The terrorist attacks of September 11th 2001 on the United States sent shockwaves throughout the world and NATO was no exception. It was the first time that the Alliance invoked one of its founding principles, that an attack against one Ally is considered as an attack against all Allies. Sixteen years after that historic day, NATO is intending to move to its new headquarters. In the new building, this key date will be commemorated by displaying a piece of the Twin Towers, loaned to the Alliance by the United States. Following the journey of the piece from New York City to Brussels, a former NATO Secretary General, officials and Allied Ambassadors recall what they went through at NATO Headquarters during those first frantic hours, along with how the decision to invoke Article 5 was taken.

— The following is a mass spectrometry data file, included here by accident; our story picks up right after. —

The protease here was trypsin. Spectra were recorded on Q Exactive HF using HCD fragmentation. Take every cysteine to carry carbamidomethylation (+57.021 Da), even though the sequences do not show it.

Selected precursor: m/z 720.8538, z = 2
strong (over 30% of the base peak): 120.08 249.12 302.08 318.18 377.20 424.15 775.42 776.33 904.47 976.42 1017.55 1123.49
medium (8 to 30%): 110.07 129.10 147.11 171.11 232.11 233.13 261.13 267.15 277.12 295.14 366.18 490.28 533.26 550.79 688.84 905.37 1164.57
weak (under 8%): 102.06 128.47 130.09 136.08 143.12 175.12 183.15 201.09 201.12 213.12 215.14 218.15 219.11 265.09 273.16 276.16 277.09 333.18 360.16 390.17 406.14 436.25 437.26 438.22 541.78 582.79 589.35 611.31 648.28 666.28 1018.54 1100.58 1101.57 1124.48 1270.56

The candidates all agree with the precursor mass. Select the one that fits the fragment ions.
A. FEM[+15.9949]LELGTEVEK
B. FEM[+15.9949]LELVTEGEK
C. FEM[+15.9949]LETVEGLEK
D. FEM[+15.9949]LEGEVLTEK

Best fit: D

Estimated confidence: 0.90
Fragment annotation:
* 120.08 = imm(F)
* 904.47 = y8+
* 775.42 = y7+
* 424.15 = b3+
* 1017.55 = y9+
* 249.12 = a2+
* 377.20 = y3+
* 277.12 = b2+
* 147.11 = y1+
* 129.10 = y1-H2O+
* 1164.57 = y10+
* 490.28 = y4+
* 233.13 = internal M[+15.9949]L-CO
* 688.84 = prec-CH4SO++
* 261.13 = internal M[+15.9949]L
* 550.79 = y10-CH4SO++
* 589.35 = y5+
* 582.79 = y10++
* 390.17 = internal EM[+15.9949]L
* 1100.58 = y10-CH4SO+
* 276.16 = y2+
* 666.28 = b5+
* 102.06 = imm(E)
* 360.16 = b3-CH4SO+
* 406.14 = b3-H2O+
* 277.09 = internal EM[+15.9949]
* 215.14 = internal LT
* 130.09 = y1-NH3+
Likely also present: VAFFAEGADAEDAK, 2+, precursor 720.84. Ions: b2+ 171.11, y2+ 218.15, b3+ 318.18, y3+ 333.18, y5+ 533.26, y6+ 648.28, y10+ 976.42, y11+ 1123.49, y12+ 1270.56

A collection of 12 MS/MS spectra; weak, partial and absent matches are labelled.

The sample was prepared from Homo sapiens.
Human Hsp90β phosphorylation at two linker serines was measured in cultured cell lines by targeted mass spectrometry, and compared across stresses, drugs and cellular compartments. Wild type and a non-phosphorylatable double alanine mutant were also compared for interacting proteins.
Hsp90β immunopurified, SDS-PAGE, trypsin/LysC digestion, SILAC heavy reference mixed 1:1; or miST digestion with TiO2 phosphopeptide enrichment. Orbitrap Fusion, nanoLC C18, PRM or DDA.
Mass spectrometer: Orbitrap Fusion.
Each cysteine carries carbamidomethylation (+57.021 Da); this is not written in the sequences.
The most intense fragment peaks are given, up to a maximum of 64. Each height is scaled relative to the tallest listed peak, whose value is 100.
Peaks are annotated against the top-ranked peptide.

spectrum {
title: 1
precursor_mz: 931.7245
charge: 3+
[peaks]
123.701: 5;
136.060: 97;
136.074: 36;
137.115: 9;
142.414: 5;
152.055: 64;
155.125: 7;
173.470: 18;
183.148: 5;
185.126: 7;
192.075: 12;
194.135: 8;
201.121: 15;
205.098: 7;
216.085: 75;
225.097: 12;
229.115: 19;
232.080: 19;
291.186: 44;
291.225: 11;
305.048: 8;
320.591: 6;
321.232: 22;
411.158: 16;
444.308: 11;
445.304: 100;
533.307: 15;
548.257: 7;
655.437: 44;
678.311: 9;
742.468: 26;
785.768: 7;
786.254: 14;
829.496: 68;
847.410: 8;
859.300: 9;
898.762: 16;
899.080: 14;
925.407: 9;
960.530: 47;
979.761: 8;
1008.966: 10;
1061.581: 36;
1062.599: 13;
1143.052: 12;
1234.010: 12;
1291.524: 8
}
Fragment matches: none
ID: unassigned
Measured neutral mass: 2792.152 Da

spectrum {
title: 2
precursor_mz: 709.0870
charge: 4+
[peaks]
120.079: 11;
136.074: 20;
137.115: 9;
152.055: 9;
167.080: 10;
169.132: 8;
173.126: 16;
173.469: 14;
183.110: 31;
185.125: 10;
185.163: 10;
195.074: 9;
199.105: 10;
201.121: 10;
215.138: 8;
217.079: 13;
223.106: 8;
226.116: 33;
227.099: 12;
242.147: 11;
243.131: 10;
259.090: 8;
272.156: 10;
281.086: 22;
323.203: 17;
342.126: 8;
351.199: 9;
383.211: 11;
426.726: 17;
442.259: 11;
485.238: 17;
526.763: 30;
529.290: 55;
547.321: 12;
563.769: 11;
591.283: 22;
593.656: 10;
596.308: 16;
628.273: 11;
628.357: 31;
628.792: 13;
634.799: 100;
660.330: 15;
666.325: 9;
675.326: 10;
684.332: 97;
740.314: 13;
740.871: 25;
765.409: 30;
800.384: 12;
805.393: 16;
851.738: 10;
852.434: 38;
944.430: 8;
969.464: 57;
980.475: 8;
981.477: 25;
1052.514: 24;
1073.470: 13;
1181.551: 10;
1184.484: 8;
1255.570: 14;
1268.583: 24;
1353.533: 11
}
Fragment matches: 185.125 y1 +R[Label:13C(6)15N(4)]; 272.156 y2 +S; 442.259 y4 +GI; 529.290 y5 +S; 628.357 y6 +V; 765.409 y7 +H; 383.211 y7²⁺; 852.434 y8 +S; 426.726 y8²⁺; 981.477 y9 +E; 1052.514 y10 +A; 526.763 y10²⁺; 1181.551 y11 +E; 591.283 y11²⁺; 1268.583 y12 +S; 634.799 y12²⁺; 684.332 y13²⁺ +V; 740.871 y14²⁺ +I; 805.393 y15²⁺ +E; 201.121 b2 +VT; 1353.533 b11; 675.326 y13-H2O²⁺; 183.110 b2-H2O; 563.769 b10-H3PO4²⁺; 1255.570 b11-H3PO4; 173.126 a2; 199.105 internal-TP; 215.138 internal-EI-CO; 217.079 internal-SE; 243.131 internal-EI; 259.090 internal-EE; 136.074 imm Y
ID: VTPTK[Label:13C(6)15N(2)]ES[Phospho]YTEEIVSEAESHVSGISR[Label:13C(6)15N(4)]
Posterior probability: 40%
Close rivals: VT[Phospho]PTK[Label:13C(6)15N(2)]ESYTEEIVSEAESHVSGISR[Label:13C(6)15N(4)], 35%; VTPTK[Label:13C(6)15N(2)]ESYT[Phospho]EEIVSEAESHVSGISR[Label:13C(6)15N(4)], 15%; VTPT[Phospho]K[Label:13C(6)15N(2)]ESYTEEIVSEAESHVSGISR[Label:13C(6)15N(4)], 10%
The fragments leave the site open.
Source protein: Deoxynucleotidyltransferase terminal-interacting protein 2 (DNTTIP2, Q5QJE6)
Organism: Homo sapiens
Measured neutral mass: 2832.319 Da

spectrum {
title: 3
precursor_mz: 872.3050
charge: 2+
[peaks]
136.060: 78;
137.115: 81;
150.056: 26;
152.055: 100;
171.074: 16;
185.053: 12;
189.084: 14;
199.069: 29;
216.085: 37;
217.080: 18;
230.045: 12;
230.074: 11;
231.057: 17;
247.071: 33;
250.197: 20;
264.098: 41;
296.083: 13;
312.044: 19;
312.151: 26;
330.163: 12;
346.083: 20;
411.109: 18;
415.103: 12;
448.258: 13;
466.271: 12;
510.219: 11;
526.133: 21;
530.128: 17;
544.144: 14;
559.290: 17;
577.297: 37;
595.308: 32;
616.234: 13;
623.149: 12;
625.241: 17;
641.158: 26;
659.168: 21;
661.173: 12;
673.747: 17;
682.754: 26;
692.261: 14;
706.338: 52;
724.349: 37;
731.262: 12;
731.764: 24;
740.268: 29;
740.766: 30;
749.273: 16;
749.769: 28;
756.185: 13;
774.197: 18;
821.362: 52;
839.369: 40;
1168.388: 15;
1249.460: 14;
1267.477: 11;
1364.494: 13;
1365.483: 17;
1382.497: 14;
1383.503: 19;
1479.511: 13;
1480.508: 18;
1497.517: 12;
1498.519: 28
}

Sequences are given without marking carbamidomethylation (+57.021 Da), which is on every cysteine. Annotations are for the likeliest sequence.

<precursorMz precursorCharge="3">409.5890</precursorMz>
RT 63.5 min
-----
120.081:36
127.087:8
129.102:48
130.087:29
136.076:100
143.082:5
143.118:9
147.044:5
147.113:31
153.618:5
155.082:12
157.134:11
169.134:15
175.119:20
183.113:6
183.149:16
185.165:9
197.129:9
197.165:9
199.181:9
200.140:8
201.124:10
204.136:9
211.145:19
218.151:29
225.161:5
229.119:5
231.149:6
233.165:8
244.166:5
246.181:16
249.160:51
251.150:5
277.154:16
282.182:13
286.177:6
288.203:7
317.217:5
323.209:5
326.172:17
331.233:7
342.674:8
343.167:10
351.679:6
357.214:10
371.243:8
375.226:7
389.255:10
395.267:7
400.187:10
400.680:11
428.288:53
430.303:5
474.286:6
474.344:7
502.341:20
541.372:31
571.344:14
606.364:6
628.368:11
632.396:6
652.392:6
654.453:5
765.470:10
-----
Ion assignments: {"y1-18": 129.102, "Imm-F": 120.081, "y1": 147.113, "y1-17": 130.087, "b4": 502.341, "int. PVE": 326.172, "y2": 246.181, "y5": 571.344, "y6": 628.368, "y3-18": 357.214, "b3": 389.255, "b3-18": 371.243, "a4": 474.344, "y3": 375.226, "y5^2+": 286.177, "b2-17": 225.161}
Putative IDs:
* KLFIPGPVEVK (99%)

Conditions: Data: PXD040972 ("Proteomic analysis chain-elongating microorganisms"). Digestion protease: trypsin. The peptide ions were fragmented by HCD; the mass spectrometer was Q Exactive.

The day after the 9/11 attacks, NATO invoked Article 5 for the first time in its history. This founding principle states that an attack against one Ally is considered an attack against all. This decision marked a turning point in the Alliance, which found itself facing multiple new threats. As a symbol of this historic decision, NATO will permanently display a piece of the Twin Towers in its new headquarters in Brussels.